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They ask us to give the structure of the intermediate "A" and the mechanisms of both steps


My attempt: I found the name of the started and end molecules on reaxys.com

NaOEt could deprotonate an alpha carbon of one of the two carbonyl groups. This alpha carbon would then attack the carbonyl carbon of the other (!) carbonyl group. This would create a six membered ring. So the intermediate "A" would be a ring where the ester groups are still attached to the carbons.

Would this make sense in this case ?

EDIT: after googling a bit more, maybe this reaction above could be a "Dieckmann Condensation", is this possible ? The alpha carbon is deprotonated, and attacks the carbonyl carbon of the other ester group. This is exactly what could be happening above, or am I missing something ? The second step would be hydrolysis of ester, followed by decarboxylation. Is that correct ?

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    $\begingroup$ Well, yeah, that's the thing. $\endgroup$
    – Mithoron
    Commented May 3 at 22:33
  • $\begingroup$ @Mithoron Are you sure ? After googling, maybe this makes sense but I prefer to ask. Feel free to post an answer if you want $\endgroup$
    – wengen
    Commented May 3 at 23:32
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    $\begingroup$ You are correct. This is a classic Dieckmann $\endgroup$
    – Waylander
    Commented May 4 at 6:21

1 Answer 1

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This is a good question but there are few similar kind in CSE web base (see here and here for examples). However, it did not catch our reviewers' attention because of the unique nature on its starting material. Yet, I should give Mithoron and Waylander the credit who deserved to answer the question since they both agreed on OP's opinion identifying the name reaction belong to the scheme. Therefore I waited few days before to post my answer.

The original reaction (first step in the question) is the intramolecular version of Claisen condensation, which is a carbon–carbon bond forming (intermolecular) reaction that occurs between two (enolizable) esters or one (enolizable) ester and another carbonyl compound in the presence of a strong base to give a $\beta$-keto ester as the product. The major requirement to undergo this reaction is at least one of the reagents must be enolizable, meaning it has an $\alpha$-proton and be able to undergo deprotonation to form the enolate anion (other requirement is to use a non-nucleophilic base such as ethoxide in a little excess over stochiometric amount). The mechanism of the reaction is suggested as follows (see Wikipedia or Organic Chemistry Portal):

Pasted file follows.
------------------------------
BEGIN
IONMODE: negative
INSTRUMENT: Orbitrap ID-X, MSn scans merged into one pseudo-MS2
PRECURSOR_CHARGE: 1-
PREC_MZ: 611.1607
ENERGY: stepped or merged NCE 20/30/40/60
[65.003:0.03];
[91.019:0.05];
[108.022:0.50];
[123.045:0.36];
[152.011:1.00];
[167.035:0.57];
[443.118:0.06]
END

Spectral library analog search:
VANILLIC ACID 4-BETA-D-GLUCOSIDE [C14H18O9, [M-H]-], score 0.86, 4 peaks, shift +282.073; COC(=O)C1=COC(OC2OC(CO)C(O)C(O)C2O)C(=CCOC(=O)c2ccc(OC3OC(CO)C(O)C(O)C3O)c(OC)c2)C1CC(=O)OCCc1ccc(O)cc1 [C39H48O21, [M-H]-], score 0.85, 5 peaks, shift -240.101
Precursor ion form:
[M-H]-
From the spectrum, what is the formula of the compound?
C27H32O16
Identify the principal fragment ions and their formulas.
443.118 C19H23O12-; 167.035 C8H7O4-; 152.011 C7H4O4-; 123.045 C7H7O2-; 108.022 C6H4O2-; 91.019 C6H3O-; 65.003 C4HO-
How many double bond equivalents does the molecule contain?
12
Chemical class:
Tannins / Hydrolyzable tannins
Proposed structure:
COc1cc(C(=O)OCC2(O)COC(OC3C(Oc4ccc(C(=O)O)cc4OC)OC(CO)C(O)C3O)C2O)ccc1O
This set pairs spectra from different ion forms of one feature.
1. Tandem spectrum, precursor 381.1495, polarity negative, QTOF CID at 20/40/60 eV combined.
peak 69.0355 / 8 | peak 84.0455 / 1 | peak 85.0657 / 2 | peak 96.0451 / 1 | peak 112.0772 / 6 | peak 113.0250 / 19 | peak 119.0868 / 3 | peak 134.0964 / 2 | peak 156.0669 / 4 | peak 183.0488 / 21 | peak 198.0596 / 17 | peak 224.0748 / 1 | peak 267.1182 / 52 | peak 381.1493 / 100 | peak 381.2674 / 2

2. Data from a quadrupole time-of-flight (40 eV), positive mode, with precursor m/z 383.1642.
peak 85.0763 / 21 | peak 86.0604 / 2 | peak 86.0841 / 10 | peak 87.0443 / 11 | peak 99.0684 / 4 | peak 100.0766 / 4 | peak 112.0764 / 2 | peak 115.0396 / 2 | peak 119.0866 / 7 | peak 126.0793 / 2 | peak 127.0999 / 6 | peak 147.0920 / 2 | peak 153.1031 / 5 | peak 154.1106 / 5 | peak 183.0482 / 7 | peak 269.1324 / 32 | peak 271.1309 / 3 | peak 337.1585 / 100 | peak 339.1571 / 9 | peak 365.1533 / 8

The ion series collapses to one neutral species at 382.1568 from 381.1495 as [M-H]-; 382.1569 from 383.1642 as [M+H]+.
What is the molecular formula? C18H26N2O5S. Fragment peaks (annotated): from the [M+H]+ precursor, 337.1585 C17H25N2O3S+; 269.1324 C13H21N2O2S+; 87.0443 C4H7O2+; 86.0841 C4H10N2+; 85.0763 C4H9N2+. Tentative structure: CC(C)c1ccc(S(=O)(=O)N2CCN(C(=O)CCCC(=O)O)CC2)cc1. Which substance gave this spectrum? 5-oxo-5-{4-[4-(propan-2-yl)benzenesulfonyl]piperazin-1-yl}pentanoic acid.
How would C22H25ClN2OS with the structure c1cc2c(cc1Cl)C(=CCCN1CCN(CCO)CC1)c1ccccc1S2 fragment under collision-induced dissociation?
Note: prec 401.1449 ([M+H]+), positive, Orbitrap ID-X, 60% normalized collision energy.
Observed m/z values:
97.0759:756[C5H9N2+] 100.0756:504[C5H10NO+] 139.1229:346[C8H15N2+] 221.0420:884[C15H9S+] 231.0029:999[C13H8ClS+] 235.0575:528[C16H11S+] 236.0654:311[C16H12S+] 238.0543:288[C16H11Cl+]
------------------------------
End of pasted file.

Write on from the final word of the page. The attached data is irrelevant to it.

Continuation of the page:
Mechanism of Claisen condensation

Basically, the last step is neutralization, adding enough acid to convert all enol-form to keto-form. No heating involved.

As pointed above, the intra-molecular version of Claisen condensation is called Dieckmann Condensation. Discovery and development of this reaction are generally credited to the German chemist Walter Dieckmann, who found that heating an adipic or a pimelic ester with sodium and a trace alcohol led to cyclization with formation of a cyclopentanone or a cyclohexanone. The mechanism of the reaction is suggested as follows (see Wikipedia or Chemist.Swiswiswift):

Mechanism of Dieckmann condensation

Keep in mind that at least first four steps are in equilibrium (read comments here for valuable conversation).

The following scheme schematically demonstrates the use of Dieckmann condensation for the synthesis of 4-piperidones, which is the question above:

Synthesis of 4-piperidones

According to the scheme, your intermediate product $\bf{A}$ (before hydrolysis) is ethyl 1-methyl-4-oxopiperidine-3-carboxylate, which can be isolated if desired. The hydrolysis of $\bf{A}$ under hot acidic condition leads to decarboxylation at $\beta$-position to give the final product, 1-methyl-4-oxopiperidine (for mechanism for this reaction, check decarboxylation of $\beta$-keto carboxylic acids).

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